Topic A: Preserving Endangered Languages
The development of the internet revolutionized global communication, which now links people from around the world through social media, popular culture, and freely accessible information. However, the effectiveness of technology as a vehicle for globalization comes at the cost of endangerment and exclusion of many of the world’s minority languages. English is quickly becoming the universal language, and it dominates many countries’ media and business spheres. Therefore, it is important to protect the accessibility of language education and to use it to advance language protection. In the past, protecting endangered languages was primarily seen as a human rights concern, since the endangerment of languages was usually caused by the persecution of minority language speakers. However, there are also deep connections between language and culture, and the death of a language can have irreversible cultural implications as well. UNESCO must work to determine how and to what extent it should act to protect the thousands of endangered languages around the world.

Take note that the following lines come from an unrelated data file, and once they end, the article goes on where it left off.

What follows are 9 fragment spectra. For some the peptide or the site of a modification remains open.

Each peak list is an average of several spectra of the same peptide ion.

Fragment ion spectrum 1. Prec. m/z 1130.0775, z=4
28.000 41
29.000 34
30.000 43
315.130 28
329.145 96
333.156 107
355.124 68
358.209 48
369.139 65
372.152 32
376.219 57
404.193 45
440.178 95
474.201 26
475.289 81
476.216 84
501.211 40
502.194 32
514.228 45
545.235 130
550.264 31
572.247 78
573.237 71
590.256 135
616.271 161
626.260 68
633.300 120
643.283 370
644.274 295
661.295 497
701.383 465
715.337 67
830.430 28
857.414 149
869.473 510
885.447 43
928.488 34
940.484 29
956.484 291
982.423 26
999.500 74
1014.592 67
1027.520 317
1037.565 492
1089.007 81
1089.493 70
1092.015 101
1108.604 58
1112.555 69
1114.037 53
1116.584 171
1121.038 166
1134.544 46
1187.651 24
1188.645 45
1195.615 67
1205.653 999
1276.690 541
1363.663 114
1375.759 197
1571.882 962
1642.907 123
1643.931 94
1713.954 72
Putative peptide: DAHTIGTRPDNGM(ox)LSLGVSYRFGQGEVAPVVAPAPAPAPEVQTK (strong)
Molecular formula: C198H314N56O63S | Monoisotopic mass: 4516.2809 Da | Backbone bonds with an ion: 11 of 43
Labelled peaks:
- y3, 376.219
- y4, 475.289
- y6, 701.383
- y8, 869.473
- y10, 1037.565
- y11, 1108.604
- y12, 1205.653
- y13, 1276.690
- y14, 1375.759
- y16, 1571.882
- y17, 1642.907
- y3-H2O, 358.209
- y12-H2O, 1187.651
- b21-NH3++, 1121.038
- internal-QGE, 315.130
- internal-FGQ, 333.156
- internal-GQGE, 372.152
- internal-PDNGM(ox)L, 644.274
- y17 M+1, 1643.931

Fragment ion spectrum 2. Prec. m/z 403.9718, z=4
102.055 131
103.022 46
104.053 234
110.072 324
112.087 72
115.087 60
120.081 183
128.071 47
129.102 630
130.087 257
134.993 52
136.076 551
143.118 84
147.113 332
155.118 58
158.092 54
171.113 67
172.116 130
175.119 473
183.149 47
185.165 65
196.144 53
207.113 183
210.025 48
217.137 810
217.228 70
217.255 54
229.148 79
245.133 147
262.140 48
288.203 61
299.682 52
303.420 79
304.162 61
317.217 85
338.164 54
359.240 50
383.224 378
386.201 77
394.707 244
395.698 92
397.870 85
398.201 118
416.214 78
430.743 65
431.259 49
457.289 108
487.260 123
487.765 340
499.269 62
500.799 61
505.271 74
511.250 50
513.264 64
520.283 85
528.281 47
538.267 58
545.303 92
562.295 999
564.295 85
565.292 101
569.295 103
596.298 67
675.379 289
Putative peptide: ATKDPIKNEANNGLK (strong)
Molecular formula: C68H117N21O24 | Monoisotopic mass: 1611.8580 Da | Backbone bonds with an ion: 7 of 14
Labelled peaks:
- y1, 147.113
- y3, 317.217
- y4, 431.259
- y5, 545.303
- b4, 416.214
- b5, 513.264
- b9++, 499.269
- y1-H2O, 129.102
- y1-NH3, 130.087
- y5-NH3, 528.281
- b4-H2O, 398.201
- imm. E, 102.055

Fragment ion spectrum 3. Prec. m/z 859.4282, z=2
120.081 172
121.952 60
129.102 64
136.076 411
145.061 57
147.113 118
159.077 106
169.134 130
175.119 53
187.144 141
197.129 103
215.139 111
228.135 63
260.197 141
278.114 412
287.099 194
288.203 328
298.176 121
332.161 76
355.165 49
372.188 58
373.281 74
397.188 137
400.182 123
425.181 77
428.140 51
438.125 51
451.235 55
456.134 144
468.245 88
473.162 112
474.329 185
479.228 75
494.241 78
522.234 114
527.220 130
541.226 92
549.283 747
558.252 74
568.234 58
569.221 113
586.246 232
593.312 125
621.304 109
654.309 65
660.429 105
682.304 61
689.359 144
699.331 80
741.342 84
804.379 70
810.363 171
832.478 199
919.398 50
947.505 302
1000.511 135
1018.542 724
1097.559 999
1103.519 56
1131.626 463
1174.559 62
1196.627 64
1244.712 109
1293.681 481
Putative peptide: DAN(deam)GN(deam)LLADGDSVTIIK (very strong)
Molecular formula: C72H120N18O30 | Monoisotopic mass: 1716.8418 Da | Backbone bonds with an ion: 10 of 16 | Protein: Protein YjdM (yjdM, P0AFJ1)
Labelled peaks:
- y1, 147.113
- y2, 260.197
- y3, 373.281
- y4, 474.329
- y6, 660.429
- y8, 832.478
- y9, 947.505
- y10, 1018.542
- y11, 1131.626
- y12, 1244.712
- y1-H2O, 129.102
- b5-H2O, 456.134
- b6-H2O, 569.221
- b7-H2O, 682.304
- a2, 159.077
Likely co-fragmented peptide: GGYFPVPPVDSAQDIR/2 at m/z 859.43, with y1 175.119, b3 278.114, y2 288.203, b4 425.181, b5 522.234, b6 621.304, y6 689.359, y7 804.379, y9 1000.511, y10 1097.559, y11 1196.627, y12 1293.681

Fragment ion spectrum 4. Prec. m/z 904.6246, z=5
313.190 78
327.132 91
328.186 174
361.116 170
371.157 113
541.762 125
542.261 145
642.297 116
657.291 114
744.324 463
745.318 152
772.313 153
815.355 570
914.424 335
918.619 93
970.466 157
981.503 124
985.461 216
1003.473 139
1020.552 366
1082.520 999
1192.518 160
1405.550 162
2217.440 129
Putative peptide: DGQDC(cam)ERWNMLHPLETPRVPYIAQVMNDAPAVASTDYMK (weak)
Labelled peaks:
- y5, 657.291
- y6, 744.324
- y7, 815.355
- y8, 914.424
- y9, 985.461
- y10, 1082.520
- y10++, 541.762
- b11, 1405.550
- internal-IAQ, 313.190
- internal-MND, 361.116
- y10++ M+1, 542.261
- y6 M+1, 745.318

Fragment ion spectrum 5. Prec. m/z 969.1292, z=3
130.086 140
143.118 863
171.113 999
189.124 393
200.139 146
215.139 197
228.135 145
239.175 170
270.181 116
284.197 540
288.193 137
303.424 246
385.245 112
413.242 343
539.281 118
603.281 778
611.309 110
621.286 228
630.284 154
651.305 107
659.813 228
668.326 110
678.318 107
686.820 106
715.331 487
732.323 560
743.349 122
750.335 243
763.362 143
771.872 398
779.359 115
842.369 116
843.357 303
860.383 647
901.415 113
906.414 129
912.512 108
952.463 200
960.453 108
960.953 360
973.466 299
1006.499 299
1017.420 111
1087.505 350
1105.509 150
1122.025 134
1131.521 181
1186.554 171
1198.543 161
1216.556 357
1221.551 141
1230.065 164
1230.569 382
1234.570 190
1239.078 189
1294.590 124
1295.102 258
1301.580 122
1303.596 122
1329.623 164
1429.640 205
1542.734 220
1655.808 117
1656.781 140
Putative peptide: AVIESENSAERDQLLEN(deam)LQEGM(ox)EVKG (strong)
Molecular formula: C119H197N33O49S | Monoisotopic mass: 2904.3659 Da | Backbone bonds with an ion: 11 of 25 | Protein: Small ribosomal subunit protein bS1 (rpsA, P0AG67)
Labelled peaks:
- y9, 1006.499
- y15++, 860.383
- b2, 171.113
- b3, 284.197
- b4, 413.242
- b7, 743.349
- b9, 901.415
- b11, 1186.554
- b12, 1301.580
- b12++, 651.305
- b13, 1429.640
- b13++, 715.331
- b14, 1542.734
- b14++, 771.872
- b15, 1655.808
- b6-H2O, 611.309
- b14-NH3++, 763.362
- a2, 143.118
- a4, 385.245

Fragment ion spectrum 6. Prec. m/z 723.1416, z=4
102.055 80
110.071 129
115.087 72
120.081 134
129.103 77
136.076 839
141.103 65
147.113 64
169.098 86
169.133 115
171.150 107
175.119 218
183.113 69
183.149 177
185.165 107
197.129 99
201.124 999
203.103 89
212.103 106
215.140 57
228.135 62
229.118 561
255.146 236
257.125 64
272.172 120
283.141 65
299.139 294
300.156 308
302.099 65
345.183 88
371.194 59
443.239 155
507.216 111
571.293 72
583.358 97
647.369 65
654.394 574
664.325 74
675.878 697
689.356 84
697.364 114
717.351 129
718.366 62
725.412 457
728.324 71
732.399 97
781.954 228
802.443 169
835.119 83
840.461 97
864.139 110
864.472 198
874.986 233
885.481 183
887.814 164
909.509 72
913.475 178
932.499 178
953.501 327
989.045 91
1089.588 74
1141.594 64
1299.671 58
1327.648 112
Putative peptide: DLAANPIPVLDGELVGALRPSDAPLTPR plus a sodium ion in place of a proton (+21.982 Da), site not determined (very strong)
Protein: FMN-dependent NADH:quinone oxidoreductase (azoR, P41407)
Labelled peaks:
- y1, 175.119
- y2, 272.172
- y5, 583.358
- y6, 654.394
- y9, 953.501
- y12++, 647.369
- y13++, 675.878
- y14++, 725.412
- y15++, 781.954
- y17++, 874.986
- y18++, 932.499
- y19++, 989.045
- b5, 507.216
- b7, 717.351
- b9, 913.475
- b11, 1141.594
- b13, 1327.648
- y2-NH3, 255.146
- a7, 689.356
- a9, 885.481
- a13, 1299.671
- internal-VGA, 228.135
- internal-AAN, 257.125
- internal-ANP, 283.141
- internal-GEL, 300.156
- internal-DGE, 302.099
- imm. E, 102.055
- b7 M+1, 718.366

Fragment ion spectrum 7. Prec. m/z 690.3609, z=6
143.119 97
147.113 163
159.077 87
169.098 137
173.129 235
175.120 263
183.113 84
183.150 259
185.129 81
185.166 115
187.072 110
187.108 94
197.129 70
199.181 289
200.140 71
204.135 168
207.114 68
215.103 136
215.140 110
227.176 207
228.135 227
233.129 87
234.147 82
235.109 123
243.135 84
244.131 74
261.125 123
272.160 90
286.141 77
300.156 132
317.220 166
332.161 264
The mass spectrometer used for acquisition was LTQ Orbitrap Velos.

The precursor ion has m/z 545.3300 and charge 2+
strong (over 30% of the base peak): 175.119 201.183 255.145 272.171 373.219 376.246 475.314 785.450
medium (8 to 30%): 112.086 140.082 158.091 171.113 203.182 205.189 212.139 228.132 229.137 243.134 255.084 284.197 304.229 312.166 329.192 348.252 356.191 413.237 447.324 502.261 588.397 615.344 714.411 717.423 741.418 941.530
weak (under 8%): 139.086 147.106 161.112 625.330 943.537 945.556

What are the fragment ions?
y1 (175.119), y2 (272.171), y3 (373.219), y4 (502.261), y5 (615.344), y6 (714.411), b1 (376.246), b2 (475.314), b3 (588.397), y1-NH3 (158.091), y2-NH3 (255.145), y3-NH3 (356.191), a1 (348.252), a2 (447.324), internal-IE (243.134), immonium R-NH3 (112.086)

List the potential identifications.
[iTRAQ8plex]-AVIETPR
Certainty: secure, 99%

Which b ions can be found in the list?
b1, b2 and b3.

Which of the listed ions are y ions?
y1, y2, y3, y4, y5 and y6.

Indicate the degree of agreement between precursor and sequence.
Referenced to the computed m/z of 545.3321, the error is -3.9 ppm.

Topic B: Destruction of Cultural World Heritage Sites in Violent Conflict Zones
Cultural heritage was first considered and protected by the international community following World War II, after which the United Nations Educational, Scientific and Cultural Organization (UNESCO) developed the “Convention for the Protection of Cultural Property in the Event of Armed Conflict” in 1954. This convention was the first major attempt to protect objects and monuments deemed as cultural heritage under international law. In the midst of violent conflict, whether in the form of officially declared war or terrorism, militants often target symbols of culture and heritage in order to damage the foundations and identity of another culture. Such targeting comes in the form of destroying, altering, or trafficking items of cultural significance and thus weakening the societies from which they came. Most recently, cultural heritage destruction has been a major Daesh tactic, as they have destroyed archaeological sites in Syria, Iraq, and across the Middle East. Furthermore, cases of cultural destruction have also been formally brought to international court systems. In 2012, Malian terrorist Ahmad al-Faqi al-Mahdi was put on trial at the International Criminal Court (ICC) after destroying important religious sites in Timbuktu. Cultural World Heritage Sites are increasingly being destroyed during times of conflict and with this, UNESCO is tasked with considering methods to preserve what remains of destroyed sites and to protect those under threat.